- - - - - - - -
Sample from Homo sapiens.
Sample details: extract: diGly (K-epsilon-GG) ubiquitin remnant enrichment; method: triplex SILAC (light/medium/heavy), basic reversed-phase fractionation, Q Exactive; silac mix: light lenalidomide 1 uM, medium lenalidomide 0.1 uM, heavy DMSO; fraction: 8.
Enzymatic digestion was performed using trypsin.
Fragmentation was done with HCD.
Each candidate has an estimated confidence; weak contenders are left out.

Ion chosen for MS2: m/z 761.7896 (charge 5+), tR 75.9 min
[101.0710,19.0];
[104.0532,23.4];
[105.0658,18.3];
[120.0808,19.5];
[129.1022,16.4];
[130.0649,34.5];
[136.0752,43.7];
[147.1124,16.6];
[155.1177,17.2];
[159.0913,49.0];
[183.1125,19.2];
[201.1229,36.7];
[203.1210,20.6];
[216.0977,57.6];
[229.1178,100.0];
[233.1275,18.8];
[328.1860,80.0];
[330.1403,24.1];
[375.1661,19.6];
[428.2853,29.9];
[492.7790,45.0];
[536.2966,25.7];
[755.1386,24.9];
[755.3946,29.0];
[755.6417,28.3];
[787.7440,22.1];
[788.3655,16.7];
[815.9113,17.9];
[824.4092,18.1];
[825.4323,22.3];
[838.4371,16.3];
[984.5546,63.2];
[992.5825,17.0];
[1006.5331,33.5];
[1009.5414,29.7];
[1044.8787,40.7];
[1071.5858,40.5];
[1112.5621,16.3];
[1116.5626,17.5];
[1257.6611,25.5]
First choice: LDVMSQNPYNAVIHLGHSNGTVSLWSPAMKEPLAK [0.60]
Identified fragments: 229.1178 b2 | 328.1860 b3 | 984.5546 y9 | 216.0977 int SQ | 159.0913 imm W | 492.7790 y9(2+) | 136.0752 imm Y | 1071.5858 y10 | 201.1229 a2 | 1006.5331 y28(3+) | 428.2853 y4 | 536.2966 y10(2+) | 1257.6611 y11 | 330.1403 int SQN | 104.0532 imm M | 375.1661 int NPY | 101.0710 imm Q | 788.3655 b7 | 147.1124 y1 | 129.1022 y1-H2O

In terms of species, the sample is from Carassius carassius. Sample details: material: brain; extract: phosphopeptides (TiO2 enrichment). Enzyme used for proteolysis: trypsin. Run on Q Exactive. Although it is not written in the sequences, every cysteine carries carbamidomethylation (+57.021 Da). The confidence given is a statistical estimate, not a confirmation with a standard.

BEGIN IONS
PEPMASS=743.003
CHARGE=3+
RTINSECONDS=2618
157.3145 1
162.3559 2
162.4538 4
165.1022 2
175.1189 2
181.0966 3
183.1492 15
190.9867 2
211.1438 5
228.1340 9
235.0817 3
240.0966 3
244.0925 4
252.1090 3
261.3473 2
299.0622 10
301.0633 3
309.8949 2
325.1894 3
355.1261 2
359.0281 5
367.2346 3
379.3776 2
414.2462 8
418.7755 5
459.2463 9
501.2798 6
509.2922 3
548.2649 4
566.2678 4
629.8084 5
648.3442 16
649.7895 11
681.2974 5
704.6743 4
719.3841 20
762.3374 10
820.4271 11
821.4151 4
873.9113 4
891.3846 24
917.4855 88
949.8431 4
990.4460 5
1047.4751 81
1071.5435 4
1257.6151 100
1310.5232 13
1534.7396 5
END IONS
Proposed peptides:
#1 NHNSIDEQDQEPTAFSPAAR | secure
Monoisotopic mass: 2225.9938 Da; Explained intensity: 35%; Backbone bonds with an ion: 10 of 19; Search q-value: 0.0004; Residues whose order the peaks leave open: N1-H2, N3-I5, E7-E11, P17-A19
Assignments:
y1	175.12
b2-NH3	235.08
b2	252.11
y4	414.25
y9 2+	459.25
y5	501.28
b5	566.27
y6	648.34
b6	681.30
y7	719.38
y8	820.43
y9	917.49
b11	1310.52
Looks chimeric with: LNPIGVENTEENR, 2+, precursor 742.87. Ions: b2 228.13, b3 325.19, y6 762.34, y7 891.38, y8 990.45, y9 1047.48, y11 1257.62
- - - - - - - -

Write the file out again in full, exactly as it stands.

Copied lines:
Sample from Homo sapiens.
Sample details: extract: diGly (K-epsilon-GG) ubiquitin remnant enrichment; method: triplex SILAC (light/medium/heavy), basic reversed-phase fractionation, Q Exactive; silac mix: light lenalidomide 1 uM, medium lenalidomide 0.1 uM, heavy DMSO; fraction: 8.
Enzymatic digestion was performed using trypsin.
Fragmentation was done with HCD.
Each candidate has an estimated confidence; weak contenders are left out.

Ion chosen for MS2: m/z 761.7896 (charge 5+), tR 75.9 min
[101.0710,19.0];
[104.0532,23.4];
[105.0658,18.3];
[120.0808,19.5];
[129.1022,16.4];
[130.0649,34.5];
[136.0752,43.7];
[147.1124,16.6];
[155.1177,17.2];
[159.0913,49.0];
[183.1125,19.2];
[201.1229,36.7];
[203.1210,20.6];
[216.0977,57.6];
[229.1178,100.0];
[233.1275,18.8];
[328.1860,80.0];
[330.1403,24.1];
[375.1661,19.6];
[428.2853,29.9];
[492.7790,45.0];
[536.2966,25.7];
[755.1386,24.9];
[755.3946,29.0];
[755.6417,28.3];
[787.7440,22.1];
[788.3655,16.7];
[815.9113,17.9];
[824.4092,18.1];
[825.4323,22.3];
[838.4371,16.3];
[984.5546,63.2];
[992.5825,17.0];
[1006.5331,33.5];
[1009.5414,29.7];
[1044.8787,40.7];
[1071.5858,40.5];
[1112.5621,16.3];
[1116.5626,17.5];
[1257.6611,25.5]
First choice: LDVMSQNPYNAVIHLGHSNGTVSLWSPAMKEPLAK [0.60]
Identified fragments: 229.1178 b2 | 328.1860 b3 | 984.5546 y9 | 216.0977 int SQ | 159.0913 imm W | 492.7790 y9(2+) | 136.0752 imm Y | 1071.5858 y10 | 201.1229 a2 | 1006.5331 y28(3+) | 428.2853 y4 | 536.2966 y10(2+) | 1257.6611 y11 | 330.1403 int SQN | 104.0532 imm M | 375.1661 int NPY | 101.0710 imm Q | 788.3655 b7 | 147.1124 y1 | 129.1022 y1-H2O

In terms of species, the sample is from Carassius carassius. Sample details: material: brain; extract: phosphopeptides (TiO2 enrichment). Enzyme used for proteolysis: trypsin. Run on Q Exactive. Although it is not written in the sequences, every cysteine carries carbamidomethylation (+57.021 Da). The confidence given is a statistical estimate, not a confirmation with a standard.

BEGIN IONS
PEPMASS=743.003
CHARGE=3+
RTINSECONDS=2618
157.3145 1
162.3559 2
162.4538 4
165.1022 2
175.1189 2
181.0966 3
183.1492 15
190.9867 2
211.1438 5
228.1340 9
235.0817 3
240.0966 3
244.0925 4
252.1090 3
261.3473 2
299.0622 10
301.0633 3
309.8949 2
325.1894 3
355.1261 2
359.0281 5
367.2346 3
379.3776 2
414.2462 8
418.7755 5
459.2463 9
501.2798 6
509.2922 3
548.2649 4
566.2678 4
629.8084 5
648.3442 16
649.7895 11
681.2974 5
704.6743 4
719.3841 20
762.3374 10
820.4271 11
821.4151 4
873.9113 4
891.3846 24
917.4855 88
949.8431 4
990.4460 5
1047.4751 81
1071.5435 4
1257.6151 100
1310.5232 13
1534.7396 5
END IONS
Proposed peptides:
#1 NHNSIDEQDQEPTAFSPAAR | secure
Monoisotopic mass: 2225.9938 Da; Explained intensity: 35%; Backbone bonds with an ion: 10 of 19; Search q-value: 0.0004; Residues whose order the peaks leave open: N1-H2, N3-I5, E7-E11, P17-A19
Assignments:
y1	175.12
b2-NH3	235.08
b2	252.11
y4	414.25
y9 2+	459.25
y5	501.28
b5	566.27
y6	648.34
b6	681.30
y7	719.38
y8	820.43
y9	917.49
b11	1310.52
Looks chimeric with: LNPIGVENTEENR, 2+, precursor 742.87. Ions: b2 228.13, b3 325.19, y6 762.34, y7 891.38, y8 990.45, y9 1047.48, y11 1257.62